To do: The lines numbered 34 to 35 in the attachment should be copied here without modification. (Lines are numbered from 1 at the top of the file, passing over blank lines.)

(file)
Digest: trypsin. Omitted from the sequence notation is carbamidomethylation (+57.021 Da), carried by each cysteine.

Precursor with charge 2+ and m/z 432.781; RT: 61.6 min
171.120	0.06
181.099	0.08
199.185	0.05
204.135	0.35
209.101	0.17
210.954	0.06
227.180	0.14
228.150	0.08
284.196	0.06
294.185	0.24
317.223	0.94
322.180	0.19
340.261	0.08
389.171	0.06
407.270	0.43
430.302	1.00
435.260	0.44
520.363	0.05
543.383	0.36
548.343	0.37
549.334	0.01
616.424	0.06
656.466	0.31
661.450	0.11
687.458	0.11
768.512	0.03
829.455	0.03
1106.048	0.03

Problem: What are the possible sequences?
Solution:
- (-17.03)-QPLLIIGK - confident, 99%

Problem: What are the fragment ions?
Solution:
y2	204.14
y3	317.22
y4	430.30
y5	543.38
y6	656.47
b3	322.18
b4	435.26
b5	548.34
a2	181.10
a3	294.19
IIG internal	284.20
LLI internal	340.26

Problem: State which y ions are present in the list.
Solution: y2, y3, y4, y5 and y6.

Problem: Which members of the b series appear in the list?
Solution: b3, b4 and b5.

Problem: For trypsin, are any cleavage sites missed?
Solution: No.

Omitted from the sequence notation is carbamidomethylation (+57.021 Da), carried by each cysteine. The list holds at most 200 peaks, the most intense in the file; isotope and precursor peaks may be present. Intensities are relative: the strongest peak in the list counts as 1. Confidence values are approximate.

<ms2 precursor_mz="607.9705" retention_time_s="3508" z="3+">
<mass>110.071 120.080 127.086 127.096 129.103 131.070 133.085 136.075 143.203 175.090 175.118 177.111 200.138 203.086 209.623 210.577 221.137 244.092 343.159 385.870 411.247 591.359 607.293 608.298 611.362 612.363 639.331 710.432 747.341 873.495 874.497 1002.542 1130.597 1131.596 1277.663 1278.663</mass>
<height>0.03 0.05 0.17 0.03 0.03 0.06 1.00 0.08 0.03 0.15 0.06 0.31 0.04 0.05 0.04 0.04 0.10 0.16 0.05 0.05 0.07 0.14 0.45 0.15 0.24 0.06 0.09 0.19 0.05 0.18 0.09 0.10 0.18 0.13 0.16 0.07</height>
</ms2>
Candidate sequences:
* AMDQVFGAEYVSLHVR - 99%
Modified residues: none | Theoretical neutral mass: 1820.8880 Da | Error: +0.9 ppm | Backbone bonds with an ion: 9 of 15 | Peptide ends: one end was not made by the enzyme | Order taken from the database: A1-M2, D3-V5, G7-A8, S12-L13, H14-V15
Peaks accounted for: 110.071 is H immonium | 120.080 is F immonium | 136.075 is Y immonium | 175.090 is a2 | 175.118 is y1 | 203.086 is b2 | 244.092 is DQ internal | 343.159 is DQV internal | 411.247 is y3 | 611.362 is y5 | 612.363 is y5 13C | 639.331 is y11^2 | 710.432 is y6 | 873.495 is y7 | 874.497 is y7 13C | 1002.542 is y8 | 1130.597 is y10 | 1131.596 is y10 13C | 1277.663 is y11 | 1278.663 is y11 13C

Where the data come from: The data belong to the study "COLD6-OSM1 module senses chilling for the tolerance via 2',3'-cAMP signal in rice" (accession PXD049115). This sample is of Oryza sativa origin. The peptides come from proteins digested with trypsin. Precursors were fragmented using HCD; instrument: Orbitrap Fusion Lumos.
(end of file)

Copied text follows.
Problem: What are the fragment ions?
Solution: